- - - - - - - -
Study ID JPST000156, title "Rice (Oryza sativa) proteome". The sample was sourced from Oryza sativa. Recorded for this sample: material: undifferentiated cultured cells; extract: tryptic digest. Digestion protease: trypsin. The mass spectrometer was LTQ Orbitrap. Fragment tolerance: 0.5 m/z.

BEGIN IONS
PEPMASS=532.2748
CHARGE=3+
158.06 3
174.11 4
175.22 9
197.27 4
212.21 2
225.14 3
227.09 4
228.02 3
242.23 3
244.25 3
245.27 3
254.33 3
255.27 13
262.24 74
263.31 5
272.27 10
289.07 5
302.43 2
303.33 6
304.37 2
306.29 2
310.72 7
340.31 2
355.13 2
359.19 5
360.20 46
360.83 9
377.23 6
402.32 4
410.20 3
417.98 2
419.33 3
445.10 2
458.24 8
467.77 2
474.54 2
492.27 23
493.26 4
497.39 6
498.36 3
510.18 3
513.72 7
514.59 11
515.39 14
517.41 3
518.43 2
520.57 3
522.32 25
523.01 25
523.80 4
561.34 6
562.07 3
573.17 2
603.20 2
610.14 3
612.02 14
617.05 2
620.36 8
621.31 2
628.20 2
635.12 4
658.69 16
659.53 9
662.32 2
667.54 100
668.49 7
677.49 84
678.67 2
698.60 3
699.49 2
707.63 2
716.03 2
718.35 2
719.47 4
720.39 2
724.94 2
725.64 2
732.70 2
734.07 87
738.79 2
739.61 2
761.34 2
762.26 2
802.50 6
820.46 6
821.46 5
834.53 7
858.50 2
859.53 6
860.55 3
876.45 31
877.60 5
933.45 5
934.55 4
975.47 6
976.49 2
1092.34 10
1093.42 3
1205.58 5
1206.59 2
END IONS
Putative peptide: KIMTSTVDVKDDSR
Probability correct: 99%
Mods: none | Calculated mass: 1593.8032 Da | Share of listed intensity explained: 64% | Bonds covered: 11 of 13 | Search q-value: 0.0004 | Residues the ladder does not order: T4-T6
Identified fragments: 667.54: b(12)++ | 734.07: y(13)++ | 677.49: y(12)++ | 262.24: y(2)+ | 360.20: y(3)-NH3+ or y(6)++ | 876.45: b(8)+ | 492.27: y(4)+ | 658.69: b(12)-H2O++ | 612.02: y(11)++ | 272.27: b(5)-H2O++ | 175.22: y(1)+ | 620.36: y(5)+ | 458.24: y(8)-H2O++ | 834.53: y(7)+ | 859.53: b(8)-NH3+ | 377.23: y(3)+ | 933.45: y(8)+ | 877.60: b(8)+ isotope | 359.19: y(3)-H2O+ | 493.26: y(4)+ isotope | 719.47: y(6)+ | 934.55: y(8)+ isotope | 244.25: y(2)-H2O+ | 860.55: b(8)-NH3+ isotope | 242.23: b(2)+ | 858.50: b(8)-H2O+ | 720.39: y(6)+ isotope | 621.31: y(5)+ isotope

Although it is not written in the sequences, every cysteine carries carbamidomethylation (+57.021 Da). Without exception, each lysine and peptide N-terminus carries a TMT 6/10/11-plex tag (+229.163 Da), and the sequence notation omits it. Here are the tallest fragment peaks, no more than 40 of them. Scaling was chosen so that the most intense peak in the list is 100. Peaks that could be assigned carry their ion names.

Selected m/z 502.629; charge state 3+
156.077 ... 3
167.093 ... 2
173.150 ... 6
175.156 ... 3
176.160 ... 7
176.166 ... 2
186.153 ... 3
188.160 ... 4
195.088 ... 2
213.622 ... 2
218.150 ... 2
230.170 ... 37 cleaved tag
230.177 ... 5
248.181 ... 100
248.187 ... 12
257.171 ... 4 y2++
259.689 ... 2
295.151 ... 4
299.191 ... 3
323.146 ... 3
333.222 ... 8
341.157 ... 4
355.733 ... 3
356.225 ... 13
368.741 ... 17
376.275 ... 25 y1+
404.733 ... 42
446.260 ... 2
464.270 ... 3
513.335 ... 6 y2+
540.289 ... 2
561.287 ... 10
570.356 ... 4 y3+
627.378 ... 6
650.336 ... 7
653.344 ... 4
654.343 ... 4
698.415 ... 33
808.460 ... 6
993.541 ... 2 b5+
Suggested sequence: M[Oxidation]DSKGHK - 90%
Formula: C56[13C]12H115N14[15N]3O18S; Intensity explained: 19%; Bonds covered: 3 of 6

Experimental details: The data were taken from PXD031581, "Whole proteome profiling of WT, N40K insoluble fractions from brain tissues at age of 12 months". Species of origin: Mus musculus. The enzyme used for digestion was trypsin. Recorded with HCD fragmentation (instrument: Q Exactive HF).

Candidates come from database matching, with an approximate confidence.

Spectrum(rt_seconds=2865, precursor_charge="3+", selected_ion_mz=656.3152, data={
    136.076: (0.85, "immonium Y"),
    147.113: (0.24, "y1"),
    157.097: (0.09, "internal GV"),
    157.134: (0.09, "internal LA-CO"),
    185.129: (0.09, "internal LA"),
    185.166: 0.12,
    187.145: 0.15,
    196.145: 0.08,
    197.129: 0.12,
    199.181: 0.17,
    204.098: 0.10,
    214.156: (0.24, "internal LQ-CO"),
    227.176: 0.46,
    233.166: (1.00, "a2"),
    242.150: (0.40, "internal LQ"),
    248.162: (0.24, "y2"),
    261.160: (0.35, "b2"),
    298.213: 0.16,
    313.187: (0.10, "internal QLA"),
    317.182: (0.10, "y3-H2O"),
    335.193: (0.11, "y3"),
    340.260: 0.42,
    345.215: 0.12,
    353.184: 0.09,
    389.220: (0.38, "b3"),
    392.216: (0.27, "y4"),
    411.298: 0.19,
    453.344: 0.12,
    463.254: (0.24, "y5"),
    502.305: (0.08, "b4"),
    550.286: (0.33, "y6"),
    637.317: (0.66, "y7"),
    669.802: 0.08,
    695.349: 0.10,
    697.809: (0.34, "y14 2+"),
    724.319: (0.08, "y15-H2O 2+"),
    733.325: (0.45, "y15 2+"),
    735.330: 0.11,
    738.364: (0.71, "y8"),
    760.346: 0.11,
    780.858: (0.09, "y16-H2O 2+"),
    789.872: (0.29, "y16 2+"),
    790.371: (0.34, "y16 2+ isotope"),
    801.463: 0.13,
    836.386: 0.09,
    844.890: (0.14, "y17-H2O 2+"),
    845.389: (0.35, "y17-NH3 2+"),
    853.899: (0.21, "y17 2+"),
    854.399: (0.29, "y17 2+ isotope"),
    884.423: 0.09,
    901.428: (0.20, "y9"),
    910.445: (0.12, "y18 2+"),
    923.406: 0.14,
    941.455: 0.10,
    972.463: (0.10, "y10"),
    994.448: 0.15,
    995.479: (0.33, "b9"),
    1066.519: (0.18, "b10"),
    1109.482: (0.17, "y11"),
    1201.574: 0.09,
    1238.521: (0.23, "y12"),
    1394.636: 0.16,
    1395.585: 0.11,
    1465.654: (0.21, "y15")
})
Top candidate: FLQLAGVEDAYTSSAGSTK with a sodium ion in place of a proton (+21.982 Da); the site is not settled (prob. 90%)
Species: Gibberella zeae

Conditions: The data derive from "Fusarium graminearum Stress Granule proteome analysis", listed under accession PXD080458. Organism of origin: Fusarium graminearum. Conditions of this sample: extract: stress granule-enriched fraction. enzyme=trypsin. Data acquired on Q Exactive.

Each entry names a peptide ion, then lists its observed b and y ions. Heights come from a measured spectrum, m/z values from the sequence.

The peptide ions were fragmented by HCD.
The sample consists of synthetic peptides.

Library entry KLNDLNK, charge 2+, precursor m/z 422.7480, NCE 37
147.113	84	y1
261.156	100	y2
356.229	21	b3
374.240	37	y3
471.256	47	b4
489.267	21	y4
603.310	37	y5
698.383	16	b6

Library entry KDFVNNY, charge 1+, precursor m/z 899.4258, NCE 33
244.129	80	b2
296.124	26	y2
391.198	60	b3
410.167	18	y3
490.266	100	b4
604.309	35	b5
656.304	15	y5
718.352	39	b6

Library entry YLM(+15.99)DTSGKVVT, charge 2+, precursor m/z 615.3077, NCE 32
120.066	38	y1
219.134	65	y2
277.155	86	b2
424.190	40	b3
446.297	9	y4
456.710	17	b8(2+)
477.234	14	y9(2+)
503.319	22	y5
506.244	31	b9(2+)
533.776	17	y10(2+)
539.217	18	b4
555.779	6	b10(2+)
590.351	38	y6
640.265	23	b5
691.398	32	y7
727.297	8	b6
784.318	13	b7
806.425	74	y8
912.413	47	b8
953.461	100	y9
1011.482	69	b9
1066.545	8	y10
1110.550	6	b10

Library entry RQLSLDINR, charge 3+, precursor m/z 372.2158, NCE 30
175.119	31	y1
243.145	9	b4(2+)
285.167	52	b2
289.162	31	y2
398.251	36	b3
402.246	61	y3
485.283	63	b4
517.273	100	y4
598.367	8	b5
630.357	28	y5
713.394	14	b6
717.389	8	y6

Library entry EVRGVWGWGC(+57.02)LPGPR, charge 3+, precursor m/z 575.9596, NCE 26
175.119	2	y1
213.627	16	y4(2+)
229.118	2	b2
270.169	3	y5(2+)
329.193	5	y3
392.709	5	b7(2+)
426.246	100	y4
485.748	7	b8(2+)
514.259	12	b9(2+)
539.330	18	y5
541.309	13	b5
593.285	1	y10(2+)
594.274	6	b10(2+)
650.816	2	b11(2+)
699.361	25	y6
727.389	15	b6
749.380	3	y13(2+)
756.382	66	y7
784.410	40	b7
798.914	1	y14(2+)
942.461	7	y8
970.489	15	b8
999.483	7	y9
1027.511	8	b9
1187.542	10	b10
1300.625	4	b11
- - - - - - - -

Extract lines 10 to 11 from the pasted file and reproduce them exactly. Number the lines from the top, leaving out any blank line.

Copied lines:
225.14 3
227.09 4